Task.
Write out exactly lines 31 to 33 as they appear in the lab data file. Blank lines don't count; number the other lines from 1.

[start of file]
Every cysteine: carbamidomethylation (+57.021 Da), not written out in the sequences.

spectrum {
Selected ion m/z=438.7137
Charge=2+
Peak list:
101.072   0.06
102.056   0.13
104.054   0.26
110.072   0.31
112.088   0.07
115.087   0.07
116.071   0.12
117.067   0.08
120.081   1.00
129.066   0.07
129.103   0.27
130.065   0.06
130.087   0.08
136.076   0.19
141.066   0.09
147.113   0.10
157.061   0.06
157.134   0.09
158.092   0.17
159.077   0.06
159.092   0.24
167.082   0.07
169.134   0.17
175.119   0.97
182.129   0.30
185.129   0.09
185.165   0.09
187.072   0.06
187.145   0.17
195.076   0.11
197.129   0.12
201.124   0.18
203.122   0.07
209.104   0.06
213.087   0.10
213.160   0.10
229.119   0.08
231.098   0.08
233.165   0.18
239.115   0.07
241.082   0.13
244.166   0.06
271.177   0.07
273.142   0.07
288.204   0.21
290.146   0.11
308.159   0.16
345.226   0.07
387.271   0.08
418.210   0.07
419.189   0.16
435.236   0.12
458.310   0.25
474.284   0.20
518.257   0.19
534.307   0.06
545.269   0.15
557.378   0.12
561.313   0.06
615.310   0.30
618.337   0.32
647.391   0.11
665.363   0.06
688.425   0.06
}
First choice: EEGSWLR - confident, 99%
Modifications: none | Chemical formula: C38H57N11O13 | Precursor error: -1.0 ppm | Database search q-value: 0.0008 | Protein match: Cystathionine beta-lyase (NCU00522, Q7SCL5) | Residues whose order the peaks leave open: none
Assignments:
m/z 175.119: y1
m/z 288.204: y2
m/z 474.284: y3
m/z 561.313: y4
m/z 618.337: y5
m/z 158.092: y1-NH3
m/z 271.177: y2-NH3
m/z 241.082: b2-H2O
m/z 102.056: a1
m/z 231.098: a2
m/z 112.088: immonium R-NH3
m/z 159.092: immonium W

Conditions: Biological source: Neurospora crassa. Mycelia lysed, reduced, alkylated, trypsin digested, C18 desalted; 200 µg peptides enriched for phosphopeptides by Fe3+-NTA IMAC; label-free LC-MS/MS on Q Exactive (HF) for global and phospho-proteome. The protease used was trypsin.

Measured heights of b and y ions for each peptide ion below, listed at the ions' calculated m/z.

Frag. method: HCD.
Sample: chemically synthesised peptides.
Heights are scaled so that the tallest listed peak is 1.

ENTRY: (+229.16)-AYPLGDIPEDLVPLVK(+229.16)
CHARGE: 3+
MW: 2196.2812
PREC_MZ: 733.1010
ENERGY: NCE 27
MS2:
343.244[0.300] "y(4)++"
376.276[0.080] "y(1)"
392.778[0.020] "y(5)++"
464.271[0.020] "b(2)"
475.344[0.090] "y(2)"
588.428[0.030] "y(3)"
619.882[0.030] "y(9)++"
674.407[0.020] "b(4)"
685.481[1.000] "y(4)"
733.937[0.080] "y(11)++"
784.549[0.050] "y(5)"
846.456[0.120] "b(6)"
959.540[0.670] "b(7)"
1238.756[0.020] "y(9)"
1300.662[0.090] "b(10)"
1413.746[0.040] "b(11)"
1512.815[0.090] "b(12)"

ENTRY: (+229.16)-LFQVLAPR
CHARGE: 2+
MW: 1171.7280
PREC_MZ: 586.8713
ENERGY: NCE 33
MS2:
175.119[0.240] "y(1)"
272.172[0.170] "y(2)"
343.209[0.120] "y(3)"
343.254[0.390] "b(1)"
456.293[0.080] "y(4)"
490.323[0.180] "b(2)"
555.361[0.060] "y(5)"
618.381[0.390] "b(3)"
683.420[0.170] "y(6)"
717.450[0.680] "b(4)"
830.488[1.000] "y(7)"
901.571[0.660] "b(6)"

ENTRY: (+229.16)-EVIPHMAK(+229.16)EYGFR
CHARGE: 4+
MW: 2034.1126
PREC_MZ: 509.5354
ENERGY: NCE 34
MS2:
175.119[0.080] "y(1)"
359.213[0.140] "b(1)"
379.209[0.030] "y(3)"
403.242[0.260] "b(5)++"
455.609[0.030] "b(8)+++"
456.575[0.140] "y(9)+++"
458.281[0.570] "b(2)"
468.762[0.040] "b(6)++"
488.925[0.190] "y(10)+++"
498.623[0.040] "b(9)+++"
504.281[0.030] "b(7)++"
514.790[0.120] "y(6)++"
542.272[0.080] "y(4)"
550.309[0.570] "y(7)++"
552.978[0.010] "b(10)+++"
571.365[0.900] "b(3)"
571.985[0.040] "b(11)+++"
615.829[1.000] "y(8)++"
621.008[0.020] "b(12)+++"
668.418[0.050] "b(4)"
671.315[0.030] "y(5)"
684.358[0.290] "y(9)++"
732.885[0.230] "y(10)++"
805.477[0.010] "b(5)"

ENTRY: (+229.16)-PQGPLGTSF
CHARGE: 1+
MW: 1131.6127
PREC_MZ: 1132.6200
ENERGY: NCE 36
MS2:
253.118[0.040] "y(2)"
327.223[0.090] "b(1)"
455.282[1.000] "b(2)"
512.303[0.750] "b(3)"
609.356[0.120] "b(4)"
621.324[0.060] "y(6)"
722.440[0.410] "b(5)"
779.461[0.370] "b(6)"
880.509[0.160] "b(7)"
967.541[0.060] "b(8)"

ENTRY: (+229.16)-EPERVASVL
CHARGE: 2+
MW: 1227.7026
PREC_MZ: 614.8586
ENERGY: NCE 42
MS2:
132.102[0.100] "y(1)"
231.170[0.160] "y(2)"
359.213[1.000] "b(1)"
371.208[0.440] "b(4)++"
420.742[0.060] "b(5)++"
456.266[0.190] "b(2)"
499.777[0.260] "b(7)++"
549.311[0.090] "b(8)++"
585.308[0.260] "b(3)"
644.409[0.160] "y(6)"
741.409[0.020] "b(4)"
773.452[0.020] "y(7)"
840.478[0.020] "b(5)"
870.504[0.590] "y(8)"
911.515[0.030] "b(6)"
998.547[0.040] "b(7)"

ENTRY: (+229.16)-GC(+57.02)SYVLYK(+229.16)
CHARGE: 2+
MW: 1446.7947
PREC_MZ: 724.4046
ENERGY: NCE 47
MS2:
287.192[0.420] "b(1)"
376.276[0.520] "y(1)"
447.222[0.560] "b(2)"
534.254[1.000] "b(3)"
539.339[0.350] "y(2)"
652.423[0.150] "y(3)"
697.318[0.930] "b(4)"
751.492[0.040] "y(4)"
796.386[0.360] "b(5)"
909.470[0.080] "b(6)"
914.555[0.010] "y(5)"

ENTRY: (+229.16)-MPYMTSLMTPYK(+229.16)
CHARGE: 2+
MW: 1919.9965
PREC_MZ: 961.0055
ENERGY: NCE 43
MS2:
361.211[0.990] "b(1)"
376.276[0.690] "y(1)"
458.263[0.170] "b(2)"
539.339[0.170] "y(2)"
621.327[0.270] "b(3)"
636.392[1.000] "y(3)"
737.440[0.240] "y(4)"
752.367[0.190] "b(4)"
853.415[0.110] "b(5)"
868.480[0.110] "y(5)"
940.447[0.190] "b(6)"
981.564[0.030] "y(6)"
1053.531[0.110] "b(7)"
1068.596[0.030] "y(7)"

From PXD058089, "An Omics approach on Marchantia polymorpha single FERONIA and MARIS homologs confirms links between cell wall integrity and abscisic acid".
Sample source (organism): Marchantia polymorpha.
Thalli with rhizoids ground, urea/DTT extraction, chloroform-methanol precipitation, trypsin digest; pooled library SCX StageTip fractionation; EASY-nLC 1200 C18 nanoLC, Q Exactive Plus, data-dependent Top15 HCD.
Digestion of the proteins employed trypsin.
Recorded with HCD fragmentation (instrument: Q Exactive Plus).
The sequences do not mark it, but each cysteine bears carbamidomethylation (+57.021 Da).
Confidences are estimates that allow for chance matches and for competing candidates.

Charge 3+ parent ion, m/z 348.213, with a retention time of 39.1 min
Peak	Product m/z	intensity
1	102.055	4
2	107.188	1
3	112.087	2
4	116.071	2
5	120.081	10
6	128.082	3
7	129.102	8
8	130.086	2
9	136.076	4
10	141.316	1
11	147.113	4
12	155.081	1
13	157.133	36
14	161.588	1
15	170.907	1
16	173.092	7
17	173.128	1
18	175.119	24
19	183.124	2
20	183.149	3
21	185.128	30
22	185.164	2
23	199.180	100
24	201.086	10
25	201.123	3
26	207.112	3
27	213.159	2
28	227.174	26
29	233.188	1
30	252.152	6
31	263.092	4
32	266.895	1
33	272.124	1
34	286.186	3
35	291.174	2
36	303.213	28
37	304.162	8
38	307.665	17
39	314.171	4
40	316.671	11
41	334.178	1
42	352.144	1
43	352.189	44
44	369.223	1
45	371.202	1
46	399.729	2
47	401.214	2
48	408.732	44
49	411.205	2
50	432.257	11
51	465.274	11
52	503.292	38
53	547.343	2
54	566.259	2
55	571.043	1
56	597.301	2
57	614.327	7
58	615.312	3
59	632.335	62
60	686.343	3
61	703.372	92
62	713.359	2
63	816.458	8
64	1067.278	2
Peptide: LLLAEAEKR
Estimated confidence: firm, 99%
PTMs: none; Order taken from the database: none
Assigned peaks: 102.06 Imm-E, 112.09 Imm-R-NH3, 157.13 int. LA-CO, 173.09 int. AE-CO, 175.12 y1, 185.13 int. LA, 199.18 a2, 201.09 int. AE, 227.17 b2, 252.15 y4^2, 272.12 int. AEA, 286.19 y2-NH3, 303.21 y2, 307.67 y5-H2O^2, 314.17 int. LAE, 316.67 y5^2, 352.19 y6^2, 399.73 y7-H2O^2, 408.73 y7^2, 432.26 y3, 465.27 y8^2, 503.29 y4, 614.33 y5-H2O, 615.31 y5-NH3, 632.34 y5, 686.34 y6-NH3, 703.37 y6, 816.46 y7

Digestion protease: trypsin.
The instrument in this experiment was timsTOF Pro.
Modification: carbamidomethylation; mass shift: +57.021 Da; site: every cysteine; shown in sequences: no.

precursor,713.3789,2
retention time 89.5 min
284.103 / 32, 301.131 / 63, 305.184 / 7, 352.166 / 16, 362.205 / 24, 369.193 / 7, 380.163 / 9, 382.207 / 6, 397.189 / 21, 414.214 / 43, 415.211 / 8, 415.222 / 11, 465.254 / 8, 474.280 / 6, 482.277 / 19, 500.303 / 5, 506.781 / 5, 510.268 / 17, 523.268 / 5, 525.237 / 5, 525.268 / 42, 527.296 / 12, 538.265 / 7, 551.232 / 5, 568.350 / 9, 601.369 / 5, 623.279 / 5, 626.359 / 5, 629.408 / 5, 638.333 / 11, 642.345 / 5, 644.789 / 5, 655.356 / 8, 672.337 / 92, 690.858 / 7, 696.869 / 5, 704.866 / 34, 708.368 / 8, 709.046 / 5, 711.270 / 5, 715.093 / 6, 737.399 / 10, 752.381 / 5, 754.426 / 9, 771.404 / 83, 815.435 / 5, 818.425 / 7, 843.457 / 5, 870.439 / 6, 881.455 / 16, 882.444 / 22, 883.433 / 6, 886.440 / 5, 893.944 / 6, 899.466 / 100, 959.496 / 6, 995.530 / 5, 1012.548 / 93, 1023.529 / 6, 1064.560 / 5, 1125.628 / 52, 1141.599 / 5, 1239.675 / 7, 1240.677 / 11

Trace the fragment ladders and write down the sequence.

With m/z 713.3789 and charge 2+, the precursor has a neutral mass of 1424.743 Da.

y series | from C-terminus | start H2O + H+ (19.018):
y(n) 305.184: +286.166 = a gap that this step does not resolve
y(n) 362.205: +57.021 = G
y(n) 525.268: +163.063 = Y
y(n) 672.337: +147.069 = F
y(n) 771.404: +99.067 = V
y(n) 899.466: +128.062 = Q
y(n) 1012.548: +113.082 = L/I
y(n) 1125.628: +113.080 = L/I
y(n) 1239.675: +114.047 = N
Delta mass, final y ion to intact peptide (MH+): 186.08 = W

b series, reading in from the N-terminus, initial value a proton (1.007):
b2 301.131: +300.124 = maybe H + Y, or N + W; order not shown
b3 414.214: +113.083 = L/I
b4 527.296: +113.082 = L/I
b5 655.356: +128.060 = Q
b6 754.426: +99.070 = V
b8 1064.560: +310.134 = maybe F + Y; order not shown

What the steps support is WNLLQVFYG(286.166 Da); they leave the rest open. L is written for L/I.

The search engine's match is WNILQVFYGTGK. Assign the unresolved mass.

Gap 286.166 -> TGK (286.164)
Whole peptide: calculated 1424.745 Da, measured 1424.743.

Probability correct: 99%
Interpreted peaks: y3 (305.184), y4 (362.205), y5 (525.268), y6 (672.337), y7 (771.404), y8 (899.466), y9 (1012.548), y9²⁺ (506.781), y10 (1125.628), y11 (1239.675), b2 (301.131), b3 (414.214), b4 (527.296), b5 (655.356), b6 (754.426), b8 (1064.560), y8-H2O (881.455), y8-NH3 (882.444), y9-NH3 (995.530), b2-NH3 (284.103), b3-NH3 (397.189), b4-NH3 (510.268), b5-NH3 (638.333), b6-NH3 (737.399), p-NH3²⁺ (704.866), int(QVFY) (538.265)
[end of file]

185.129   0.09
185.165   0.09
187.072   0.06